Resource Title

Knuckle

Summary

This documentary exposes the secretive world of the Irish Traveller. Filmed over twelve years, Knuckle details a history of violence between rival Traveller families.  The film-maker, Ian Palmer is given total access to document the ‘bare-fist’ fights between the Quinn McDonaghs and Joyce clans, who, although cousins, have clashed for generations.

Resource Details

  • Date added: 6th April 2012
  • Author: Ian Palmer
  • Publisher: Rise Films
  • Country of Publication: Ireland
  • Year: 2011
  • Duration: 1 hr 36 min

Description

About Irish Travellers
Irish Travellers are a small, indigenous minority group that have been part of Irish society for centuries. The Equal Status Act defines the Traveller Community as people with a ‘shared history, culture and traditions including historically a nomadic way of life.’

According to a government report the Traveller population in Ireland is 40,129, which includes 3,905 living in Northern Ireland.
The All Ireland Traveller Health Study, which was published in 2010 shows that the key issues affecting Traveller health were environment and poor living conditions, lack of recognition of Traveller culture and identity, social exclusion and individual and institutional level racism.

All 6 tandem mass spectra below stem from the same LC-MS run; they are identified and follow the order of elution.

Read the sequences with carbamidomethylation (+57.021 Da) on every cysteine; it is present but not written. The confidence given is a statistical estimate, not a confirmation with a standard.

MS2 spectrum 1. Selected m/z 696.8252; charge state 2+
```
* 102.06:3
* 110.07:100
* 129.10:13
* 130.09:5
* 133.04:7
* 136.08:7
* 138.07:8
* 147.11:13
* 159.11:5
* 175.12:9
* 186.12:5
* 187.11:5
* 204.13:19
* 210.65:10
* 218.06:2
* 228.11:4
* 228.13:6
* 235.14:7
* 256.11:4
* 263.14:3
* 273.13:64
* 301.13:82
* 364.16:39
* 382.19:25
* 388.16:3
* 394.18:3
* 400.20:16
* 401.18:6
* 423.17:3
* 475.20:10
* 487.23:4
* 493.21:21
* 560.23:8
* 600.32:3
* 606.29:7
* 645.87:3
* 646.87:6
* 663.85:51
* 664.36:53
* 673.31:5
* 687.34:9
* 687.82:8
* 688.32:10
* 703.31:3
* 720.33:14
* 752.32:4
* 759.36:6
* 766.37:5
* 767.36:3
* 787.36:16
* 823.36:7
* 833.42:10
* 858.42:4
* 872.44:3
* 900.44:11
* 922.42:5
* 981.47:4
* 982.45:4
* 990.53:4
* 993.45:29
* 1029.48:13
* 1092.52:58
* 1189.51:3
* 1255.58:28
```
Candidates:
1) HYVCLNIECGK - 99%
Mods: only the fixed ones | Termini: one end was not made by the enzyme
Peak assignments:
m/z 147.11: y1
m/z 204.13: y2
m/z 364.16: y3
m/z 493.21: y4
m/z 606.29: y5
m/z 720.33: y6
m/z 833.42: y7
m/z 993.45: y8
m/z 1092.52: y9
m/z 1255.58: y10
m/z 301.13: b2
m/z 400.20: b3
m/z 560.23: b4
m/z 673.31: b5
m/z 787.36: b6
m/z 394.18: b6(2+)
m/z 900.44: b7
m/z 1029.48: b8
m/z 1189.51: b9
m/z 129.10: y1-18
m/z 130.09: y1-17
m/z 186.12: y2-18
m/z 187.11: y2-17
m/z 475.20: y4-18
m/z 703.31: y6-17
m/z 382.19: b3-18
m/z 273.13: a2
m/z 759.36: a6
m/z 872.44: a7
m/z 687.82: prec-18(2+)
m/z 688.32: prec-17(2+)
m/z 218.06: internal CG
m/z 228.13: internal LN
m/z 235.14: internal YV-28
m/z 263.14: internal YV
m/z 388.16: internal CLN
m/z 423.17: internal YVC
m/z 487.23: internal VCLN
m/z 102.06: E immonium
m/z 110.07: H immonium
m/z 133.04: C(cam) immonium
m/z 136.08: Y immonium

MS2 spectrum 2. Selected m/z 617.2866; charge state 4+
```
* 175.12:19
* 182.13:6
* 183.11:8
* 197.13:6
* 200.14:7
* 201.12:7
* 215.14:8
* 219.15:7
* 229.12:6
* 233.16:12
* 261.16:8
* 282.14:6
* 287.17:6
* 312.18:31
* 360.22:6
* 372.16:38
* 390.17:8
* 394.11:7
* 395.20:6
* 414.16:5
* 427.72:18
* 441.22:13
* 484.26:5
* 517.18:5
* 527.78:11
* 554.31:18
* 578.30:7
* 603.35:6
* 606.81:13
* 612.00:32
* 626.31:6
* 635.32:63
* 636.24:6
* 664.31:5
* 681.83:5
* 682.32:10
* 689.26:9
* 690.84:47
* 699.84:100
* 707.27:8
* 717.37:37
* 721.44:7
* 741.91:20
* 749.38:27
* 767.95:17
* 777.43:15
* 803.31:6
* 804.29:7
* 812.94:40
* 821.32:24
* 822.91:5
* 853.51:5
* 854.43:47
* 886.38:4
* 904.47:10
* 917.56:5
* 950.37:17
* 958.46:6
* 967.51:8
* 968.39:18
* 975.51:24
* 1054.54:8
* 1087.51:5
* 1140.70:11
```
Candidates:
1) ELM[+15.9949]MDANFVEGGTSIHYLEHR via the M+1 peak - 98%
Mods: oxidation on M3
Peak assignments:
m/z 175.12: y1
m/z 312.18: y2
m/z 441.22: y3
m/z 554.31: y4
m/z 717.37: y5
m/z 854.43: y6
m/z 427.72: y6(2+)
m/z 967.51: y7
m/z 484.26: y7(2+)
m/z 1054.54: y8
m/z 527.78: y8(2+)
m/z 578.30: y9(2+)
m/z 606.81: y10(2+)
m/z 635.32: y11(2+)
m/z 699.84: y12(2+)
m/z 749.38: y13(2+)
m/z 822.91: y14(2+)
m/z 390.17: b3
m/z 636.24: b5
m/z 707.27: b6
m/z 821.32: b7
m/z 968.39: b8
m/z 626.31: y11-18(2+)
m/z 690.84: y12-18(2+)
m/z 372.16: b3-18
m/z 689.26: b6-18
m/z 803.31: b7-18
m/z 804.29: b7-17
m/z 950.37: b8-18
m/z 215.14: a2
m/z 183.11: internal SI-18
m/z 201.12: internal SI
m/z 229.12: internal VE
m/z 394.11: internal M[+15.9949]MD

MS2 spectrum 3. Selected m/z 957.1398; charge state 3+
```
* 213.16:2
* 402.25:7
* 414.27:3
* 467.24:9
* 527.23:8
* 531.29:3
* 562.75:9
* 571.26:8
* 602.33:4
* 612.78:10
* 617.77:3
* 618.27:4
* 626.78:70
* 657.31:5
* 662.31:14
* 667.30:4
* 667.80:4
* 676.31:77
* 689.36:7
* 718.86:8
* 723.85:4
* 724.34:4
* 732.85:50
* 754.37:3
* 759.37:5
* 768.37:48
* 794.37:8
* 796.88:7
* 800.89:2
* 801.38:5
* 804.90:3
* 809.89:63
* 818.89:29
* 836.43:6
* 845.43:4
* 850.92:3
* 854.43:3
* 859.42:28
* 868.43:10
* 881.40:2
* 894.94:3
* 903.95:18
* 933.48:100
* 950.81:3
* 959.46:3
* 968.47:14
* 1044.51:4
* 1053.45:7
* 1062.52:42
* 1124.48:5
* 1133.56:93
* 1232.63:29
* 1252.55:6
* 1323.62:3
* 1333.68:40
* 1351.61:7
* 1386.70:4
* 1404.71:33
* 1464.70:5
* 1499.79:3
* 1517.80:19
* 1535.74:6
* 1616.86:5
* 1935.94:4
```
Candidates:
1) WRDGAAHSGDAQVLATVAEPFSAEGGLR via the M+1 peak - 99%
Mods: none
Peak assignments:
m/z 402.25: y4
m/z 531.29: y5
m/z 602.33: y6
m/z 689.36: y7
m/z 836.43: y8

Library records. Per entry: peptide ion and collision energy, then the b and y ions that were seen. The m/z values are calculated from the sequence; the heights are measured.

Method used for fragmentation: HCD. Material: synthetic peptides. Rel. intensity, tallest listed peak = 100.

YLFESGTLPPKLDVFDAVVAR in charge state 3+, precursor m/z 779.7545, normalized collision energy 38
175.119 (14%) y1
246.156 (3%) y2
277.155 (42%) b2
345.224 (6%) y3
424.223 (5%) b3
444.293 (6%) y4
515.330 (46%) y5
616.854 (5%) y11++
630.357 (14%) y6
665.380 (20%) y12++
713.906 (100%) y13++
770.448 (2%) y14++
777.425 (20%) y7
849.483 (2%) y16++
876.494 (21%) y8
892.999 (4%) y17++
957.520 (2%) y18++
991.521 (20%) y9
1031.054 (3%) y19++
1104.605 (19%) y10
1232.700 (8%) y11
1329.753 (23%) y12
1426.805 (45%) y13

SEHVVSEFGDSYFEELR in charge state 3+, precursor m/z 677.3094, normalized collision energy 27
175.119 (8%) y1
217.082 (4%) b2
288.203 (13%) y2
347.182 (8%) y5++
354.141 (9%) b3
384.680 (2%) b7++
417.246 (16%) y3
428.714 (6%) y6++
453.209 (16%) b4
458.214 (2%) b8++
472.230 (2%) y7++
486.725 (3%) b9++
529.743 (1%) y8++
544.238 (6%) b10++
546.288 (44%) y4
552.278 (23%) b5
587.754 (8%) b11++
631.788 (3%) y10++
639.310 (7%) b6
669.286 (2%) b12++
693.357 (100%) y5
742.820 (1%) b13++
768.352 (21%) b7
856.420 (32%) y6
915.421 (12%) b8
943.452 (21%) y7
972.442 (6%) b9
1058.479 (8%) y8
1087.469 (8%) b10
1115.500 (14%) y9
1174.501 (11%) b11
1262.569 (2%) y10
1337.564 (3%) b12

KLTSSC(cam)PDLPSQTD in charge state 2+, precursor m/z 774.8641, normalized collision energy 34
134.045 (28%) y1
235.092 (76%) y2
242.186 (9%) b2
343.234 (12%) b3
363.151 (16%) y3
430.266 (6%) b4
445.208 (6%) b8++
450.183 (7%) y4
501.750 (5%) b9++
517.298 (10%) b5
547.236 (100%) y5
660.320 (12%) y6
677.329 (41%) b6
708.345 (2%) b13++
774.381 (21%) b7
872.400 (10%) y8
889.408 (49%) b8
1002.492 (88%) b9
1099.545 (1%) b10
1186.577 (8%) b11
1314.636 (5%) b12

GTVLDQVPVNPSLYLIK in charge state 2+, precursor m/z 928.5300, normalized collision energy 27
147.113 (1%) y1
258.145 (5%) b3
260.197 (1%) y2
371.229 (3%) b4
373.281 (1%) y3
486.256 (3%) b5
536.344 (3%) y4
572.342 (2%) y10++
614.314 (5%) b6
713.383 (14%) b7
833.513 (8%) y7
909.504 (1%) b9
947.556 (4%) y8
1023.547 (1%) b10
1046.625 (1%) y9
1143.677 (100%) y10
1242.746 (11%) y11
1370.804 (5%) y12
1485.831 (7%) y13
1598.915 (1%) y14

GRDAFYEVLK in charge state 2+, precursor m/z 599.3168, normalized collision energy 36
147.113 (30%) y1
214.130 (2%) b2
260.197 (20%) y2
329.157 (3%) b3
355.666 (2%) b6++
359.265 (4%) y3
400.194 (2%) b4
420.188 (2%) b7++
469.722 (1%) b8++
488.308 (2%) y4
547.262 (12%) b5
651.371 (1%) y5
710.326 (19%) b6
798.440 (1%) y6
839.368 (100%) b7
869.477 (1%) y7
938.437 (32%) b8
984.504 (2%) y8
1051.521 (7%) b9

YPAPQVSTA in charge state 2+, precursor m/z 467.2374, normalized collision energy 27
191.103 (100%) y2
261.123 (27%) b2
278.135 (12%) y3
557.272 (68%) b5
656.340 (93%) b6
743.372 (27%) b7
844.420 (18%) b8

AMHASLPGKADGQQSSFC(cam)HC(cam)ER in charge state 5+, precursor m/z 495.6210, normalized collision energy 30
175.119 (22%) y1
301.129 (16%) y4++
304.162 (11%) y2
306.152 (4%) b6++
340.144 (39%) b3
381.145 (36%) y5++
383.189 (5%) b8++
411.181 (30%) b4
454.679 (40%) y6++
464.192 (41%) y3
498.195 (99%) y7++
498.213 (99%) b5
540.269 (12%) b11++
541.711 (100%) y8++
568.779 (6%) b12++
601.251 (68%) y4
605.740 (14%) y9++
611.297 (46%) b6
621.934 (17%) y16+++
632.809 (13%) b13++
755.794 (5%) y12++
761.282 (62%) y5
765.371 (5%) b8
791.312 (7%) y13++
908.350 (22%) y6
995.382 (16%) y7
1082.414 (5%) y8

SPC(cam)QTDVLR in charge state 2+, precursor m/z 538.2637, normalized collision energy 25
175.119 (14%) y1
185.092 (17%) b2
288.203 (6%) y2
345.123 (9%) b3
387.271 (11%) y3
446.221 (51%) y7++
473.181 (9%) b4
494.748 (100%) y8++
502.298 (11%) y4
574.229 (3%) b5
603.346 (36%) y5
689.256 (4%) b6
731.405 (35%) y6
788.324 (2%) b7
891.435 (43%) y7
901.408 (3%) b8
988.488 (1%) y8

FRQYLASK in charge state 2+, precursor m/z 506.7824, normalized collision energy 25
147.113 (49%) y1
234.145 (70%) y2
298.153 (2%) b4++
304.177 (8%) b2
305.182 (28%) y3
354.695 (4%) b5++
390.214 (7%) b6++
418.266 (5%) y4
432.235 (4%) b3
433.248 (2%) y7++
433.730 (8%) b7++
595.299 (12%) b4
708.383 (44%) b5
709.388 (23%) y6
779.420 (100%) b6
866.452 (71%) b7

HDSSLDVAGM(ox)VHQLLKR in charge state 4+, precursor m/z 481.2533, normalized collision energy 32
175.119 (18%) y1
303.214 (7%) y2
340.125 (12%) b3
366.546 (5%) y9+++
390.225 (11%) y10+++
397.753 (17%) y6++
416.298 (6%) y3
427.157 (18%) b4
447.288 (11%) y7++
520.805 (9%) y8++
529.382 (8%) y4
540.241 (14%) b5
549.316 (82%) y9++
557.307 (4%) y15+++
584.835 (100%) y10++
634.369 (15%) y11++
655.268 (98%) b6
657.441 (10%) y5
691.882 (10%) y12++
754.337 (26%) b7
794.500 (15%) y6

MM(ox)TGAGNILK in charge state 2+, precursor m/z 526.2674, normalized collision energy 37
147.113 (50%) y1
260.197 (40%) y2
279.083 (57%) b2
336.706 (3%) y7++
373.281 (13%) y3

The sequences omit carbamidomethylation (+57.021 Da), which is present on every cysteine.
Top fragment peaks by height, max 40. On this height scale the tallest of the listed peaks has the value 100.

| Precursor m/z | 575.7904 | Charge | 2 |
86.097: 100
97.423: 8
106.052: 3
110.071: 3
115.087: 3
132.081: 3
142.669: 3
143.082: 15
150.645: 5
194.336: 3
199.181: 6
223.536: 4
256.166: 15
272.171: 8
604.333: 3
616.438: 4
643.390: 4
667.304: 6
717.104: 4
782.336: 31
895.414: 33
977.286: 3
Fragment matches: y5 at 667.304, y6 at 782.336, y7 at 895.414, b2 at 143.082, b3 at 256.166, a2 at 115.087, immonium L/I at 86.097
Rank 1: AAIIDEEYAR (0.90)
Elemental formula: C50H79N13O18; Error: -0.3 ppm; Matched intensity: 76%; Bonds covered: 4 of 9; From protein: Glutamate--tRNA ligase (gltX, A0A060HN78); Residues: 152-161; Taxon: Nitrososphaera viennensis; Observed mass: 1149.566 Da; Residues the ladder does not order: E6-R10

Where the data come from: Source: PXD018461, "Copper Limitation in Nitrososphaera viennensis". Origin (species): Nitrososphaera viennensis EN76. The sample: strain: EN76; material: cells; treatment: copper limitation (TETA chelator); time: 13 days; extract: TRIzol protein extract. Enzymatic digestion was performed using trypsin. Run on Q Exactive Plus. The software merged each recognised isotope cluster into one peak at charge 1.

The experience of low social status and exclusion, which can prevent Travellers from participating as equals in society, is often aggravated by hostility and misconceptions of people towards them, the report said. The report showed some stark inequalities with the general population. For example infant mortality was 3.6 times higher among Travellers, and Traveller men were 6.6 times more likely to commit suicide. Life expectancy for Traveller men is fifteen years lower and eleven years lower for women, when compared to the general population.  The report found that 63% of Traveller children under 15 have left school, compared with the national average of 13%.  ‘The fact that an identifiable disadvantaged group in our society is living with the mortality experience of previous generations 50 to 70 years ago cannot be ignored’, it said.

The report finds that the problem is endemic and complex and cannot be solved in the short term without considering the wider contextual issues within Irish society.

Available from:

Official website.

Knuckle on IMDB.